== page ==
Sufism -- Sufis -- Sufi Orders

Sufism, the West, and Modernity

In the twentieth century Sufism began to spread in the West. An uneven and spotty but still useful introductory on-line article is A History of Western Sufism (fixed January, 2005) by Prof. Andrew Rawlinson of the University of Lancaster.

The following articles by Kinney and Bayman illustrate some general trends and issues:

  • The Sufi Conundrum, written by Jay Kinney, the publisher and editor-in-chief of the magazine Gnosis, discusses a number of issues confronting Americans as they investigate the nature and practice of Sufism today.

  • Sufism and Modernity (link fixed, Dec. 10, 2004) is a chapter from the on-line book Science, Knowledge, and Sufism, (link fixed 20 August, 2005) by Henry Bayman (author of The Station of No Station: Open Secrets of the Sufis ), a disciple of the Turkish Shaykh Ahmet Kayhan (d. 1998). This particular chapter consists largely of a Sufi analysis of modernity, solidly based upon the writings of other scholars who have written about modernity, scholars such as Marshall Berman, Charles Taylor, and Alain Touraine.

    Sufism in the West falls into four general categories:

    Islamic Sufi Orders in the West 
    Quasi-Islamic Sufi Organizations or Orders 
    Non-Islamic Sufi Organizations or Orders 
    Organizations or Schools Related to Sufism or Sufi Orders 

    Islamic Sufi Orders in the West

    The common denominator of the Islamic Sufi Orders now established in the West is the avowed adherence to Islam and specifically to the Shari'ah, although the interpreter of the Shari'ah for a particular order may be the shaykh of that order. (In a few of these orders the shaykh may on occasion have non-Muslim disciples.) Some of the Islamic Sufi orders in the West are the following:

    Shadhili Order, the branches of which are as follows:

  • Murabitun This order was established in West by Shaykh Abdalqadir al-Murabit See The Recovery of True Islamic Fiqh: An introduction to the work of Shaykh Abdalqadir as-Sufi by the Muslim scholar Abdalhaqq Bewley. This is a branch of the Shadhili-Darqawi order. At other times it has been known as the Darqawi and Habibiya orders.
  • One offshoot of the Murabitun is the al-Haydariya al-Shadhiliyah, (link fixed, Nov. 17, 2001) headed by Shaykh Fadhlalla Haeri. He is represented in the U.S. by Hajj Mustafa Ali, an American convert to Islam.
  • 'Alawiya Order, deriving from Shaykh al-'Alawi. Shaykh al-'Alawi's current fame in the West derives largely from Martin Lings' book, A Sufi Saint of the Twentieth Century (link fixed 20 August, 2005). There are at least four distinct branches of this order in the West today (each of which has its own characteristics): 1) The website of Sidi Ahmed Ibn Mustafa al-'Alawi (known as Shaykh al-'Alawi) (link fixed 20 February 2008) is maintained by a disciple of the Algerian shaykh, Sidi Ash-Shaikh al-Mouloud Boudai; 2) Another branch has among its shaykhs an American convert to Islam, Nuh Keller, (link fixed 20 August, 2005) who, although he is based in Jordan, has a number of disciples in the West, one of whom maintains a website of a number of his works; 3) The third branch is that of the 'Alawiya Maryamiyyah, founded by Frithjof Schuon and noted by Seyyed Hossein Nasr in his article, "Frithjof Schuon (1907-1998)" in the initial volume of the journal Sacred Web: A Journal of Tradition and Modernity (July, 1998) (link fixed 20 Feb. 2008); 4) The fourth branch is connected to an Algerian shaykh known as Sidi 'Alawi who in the West has a number of disciples, in particular, in Switzerland and the US.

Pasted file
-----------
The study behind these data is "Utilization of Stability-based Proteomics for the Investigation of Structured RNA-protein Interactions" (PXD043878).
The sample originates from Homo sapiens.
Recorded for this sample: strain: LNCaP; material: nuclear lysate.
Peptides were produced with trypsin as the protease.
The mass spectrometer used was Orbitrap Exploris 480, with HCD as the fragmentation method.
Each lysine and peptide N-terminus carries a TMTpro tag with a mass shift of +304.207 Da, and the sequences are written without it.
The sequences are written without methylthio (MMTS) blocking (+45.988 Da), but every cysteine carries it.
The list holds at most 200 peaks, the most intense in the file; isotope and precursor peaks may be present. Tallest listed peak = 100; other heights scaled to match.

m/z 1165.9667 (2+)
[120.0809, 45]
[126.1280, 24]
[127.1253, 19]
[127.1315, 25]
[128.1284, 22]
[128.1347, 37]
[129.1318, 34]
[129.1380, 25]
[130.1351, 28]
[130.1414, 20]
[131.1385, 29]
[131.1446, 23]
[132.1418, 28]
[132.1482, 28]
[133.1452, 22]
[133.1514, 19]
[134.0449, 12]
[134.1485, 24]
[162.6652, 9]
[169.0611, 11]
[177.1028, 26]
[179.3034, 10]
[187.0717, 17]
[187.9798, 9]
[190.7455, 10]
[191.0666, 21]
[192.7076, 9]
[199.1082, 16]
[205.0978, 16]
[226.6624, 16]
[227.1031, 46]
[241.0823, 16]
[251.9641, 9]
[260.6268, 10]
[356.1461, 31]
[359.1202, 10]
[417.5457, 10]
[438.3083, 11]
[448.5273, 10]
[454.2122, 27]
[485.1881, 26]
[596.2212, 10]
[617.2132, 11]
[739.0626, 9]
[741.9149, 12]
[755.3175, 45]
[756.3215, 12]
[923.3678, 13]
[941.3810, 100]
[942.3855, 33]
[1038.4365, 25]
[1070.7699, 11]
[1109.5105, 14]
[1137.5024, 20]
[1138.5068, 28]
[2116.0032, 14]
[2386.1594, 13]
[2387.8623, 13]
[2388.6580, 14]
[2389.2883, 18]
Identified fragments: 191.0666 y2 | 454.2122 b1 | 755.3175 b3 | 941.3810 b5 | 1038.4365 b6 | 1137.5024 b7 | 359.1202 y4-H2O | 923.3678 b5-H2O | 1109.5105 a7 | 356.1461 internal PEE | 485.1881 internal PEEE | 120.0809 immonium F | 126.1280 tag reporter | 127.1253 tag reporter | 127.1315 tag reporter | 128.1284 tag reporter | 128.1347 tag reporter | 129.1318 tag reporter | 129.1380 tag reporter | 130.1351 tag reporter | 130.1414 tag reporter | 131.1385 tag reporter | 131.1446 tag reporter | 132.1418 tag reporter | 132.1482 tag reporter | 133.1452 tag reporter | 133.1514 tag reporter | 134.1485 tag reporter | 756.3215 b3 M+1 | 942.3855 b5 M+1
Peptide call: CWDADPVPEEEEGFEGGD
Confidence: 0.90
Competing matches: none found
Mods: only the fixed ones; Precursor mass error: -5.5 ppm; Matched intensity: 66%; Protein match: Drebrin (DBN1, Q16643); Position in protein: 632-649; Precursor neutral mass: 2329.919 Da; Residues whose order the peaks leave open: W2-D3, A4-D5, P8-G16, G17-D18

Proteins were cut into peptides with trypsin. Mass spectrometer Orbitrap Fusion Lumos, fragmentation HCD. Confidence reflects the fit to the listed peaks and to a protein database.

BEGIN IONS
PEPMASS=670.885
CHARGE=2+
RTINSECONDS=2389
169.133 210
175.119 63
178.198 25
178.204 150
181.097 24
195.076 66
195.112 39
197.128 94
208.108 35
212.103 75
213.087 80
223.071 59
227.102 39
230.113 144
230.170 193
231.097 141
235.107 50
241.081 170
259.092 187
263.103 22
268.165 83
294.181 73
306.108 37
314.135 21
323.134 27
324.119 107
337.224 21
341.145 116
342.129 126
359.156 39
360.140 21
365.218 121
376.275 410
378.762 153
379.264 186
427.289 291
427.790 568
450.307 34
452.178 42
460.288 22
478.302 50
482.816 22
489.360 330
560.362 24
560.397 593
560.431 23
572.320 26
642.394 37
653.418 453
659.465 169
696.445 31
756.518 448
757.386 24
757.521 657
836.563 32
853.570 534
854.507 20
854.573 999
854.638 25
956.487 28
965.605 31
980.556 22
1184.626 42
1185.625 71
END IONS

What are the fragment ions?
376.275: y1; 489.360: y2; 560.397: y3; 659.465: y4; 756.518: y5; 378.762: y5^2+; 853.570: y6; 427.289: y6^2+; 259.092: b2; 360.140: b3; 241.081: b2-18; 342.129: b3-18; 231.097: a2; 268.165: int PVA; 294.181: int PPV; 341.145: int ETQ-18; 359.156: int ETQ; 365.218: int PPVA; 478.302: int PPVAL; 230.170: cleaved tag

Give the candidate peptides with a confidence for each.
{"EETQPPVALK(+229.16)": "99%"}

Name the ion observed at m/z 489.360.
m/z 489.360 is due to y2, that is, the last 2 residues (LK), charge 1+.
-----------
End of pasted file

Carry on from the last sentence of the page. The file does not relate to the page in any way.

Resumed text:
• Shadhiliyya Sufi Center of North American and whose books are published by Sidi Muhammad Press (link fixed Nov. 17, 2001), established in the U.S. by Sidi Shaykh Muhammad al-Jamal from Jerusalem (al-Quds). The website of the Midwestern Branch of this order is called the Shadhuli Sufi Center of Peace and Mercy. Read an Outsider's Account of a Shadhili dhikr on Long Island, NY.
  • Tariqa Burhaniya, while primarily in the Sudan, where the shaykh is Sheikh Mohamed Sheikh Ibrahim Sheikh Mohamed Osman, it does have centers in New York City and Montreal (Canada). The order has one central website, titled Tariqa Burhaniya Disuqiya Shadhuliya indicating that originally it is a branch of the Shadhiliya order that later branches off with the coming of the Shaykh Ibrahim al-Disuqi (circa 12th century CE).
  • Shadhdhuli School: Green Mountain Branch headed by Shaykh A. Nooruddeen Durkee in Virginia.

    Naqshbandi Order

  • Naqshbandi-Haqqani Order established in the West by Shaykh Nazim. Currently, his khalifa (representative) in the U.S. is Shaykh Hisham Kabbani.